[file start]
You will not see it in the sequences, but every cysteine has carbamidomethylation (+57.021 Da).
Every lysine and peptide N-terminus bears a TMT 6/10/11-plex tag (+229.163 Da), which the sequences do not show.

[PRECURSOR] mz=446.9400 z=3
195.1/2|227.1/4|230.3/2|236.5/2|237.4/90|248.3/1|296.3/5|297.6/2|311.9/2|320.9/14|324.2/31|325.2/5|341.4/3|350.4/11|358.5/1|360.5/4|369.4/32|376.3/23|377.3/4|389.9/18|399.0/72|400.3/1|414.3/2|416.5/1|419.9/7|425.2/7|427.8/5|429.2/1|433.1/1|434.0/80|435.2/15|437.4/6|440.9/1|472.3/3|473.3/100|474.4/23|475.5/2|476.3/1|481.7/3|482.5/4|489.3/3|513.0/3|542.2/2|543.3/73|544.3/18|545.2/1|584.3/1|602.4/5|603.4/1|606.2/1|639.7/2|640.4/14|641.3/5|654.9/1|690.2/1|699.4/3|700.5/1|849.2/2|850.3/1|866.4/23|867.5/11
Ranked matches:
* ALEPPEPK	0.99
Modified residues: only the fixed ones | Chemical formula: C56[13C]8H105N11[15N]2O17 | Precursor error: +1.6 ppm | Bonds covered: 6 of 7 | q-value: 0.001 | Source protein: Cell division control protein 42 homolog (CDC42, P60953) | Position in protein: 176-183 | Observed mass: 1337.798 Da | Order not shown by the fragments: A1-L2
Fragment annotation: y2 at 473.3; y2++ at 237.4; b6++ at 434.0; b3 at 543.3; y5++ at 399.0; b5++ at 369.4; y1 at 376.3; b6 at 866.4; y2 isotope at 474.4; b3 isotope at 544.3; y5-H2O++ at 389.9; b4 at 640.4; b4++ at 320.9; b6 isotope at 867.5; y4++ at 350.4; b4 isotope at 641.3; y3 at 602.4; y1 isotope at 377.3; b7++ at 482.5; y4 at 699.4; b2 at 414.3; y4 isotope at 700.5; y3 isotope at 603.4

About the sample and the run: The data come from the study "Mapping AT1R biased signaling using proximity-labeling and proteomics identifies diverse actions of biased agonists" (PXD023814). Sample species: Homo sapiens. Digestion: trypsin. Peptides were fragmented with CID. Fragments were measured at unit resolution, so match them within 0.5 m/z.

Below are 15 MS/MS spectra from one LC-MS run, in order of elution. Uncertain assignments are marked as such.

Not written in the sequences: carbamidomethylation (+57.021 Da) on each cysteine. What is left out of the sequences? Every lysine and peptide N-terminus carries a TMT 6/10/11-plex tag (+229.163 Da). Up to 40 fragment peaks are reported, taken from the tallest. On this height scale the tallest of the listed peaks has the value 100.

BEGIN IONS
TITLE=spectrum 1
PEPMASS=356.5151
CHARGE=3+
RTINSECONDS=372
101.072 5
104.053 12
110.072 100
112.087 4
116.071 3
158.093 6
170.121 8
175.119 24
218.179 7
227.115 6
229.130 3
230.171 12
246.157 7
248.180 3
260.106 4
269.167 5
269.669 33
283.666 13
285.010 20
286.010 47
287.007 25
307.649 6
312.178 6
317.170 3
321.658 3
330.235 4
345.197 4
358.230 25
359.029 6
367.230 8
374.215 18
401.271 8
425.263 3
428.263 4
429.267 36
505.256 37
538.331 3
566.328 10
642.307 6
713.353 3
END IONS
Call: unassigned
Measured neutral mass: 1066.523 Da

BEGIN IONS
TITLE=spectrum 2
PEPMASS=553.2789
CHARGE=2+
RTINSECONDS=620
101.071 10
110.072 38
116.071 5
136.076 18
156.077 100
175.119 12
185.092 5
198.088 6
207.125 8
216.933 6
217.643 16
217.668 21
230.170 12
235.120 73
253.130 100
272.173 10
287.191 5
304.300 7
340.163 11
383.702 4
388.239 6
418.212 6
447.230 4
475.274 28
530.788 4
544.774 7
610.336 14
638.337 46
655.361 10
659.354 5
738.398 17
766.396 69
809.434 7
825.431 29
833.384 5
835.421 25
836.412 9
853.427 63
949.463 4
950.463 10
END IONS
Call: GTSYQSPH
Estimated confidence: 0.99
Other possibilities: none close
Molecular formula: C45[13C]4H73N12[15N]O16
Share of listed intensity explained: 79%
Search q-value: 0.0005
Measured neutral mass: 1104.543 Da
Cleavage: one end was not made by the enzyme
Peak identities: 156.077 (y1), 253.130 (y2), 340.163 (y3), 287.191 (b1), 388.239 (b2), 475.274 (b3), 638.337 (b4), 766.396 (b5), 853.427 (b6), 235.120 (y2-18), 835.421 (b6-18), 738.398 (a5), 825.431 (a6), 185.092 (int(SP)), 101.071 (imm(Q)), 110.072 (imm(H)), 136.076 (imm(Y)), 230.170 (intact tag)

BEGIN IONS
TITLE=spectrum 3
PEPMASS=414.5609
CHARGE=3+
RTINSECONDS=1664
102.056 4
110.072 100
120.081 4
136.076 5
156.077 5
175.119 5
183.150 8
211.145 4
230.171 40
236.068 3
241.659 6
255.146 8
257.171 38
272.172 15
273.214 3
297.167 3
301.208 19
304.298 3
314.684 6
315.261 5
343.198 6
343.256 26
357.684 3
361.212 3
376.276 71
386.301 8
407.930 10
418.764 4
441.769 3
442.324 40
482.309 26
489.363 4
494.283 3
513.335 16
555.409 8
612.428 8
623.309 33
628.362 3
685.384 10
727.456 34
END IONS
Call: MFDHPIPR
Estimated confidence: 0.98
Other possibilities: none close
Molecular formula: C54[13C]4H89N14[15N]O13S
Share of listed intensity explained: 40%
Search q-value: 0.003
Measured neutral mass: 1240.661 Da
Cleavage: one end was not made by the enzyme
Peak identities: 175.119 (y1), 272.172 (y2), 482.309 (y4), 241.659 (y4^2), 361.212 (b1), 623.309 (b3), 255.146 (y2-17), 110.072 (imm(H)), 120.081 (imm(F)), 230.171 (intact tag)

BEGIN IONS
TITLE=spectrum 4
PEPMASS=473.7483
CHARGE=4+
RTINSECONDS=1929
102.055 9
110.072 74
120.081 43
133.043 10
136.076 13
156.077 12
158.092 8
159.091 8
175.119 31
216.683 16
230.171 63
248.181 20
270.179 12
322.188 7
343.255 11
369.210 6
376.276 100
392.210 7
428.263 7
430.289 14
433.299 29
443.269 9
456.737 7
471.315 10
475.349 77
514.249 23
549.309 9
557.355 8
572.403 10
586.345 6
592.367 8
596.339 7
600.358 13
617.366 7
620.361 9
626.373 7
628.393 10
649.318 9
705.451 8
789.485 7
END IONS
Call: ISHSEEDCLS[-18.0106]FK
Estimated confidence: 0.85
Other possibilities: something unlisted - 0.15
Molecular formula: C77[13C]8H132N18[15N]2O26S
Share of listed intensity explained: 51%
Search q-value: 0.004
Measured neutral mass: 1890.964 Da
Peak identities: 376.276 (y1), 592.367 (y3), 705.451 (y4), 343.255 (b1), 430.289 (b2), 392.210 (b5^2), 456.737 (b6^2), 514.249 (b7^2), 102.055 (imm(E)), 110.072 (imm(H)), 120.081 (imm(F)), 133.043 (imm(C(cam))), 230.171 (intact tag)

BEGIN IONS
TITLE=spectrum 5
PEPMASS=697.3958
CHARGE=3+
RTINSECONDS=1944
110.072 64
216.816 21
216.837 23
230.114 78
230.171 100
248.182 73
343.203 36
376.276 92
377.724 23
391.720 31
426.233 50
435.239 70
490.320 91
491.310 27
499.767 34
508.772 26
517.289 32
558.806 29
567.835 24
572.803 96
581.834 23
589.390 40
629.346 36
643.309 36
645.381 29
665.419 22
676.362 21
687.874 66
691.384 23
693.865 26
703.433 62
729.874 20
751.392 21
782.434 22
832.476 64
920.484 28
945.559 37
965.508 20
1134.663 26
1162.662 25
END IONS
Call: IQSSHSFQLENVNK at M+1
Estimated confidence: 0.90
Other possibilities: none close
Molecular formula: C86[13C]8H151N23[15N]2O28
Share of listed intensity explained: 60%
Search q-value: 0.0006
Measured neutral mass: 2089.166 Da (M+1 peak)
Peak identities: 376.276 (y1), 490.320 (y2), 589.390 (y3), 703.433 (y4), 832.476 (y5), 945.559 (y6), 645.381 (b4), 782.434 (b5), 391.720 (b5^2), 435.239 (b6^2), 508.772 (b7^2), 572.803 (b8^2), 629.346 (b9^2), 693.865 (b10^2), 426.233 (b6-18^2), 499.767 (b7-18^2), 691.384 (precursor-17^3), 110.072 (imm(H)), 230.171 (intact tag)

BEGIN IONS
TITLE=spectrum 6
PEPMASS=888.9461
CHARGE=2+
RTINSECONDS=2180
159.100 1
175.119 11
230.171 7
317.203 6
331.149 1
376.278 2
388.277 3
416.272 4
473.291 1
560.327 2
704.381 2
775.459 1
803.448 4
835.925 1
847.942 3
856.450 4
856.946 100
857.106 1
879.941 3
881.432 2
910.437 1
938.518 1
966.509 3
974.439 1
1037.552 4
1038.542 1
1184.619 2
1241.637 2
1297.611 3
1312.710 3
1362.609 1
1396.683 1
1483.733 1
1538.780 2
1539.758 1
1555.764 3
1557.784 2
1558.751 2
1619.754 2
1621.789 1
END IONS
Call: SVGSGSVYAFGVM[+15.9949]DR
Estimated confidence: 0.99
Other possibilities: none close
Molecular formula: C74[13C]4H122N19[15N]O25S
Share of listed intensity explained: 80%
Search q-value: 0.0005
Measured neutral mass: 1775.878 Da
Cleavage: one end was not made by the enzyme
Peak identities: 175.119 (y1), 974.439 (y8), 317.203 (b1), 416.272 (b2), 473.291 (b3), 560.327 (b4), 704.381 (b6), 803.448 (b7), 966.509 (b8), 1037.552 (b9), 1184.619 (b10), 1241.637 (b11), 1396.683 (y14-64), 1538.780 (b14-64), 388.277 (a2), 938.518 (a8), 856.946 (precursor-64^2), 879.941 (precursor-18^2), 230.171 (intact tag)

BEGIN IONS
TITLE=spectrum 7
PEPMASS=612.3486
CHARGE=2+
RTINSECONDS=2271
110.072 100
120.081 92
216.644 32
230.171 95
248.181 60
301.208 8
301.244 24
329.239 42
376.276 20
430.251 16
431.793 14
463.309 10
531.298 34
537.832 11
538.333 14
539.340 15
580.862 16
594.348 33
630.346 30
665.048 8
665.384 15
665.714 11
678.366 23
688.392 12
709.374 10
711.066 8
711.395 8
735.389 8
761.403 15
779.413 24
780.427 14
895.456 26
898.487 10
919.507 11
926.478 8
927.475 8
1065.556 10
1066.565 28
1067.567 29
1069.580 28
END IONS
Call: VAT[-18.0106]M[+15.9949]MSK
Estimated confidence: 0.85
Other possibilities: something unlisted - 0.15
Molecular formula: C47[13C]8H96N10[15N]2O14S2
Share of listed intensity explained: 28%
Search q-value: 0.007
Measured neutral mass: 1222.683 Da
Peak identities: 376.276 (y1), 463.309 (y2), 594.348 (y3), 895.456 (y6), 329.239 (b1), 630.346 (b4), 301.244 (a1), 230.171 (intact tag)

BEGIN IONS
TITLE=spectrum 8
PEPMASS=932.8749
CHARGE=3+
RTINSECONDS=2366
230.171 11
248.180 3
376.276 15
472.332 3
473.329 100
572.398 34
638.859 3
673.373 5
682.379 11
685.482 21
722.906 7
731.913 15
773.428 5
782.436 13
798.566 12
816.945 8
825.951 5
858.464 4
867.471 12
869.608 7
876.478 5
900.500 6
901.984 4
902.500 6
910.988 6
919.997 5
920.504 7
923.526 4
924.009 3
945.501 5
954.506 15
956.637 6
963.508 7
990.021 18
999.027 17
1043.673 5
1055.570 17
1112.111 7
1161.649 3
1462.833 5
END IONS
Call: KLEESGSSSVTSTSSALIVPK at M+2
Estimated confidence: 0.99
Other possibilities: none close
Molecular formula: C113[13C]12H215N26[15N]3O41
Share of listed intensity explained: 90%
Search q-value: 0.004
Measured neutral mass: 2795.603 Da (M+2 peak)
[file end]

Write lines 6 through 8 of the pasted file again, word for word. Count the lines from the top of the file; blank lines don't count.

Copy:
* ALEPPEPK	0.99
Modified residues: only the fixed ones | Chemical formula: C56[13C]8H105N11[15N]2O17 | Precursor error: +1.6 ppm | Bonds covered: 6 of 7 | q-value: 0.001 | Source protein: Cell division control protein 42 homolog (CDC42, P60953) | Position in protein: 176-183 | Observed mass: 1337.798 Da | Order not shown by the fragments: A1-L2
Fragment annotation: y2 at 473.3; y2++ at 237.4; b6++ at 434.0; b3 at 543.3; y5++ at 399.0; b5++ at 369.4; y1 at 376.3; b6 at 866.4; y2 isotope at 474.4; b3 isotope at 544.3; y5-H2O++ at 389.9; b4 at 640.4; b4++ at 320.9; b6 isotope at 867.5; y4++ at 350.4; b4 isotope at 641.3; y3 at 602.4; y1 isotope at 377.3; b7++ at 482.5; y4 at 699.4; b2 at 414.3; y4 isotope at 700.5; y3 isotope at 603.4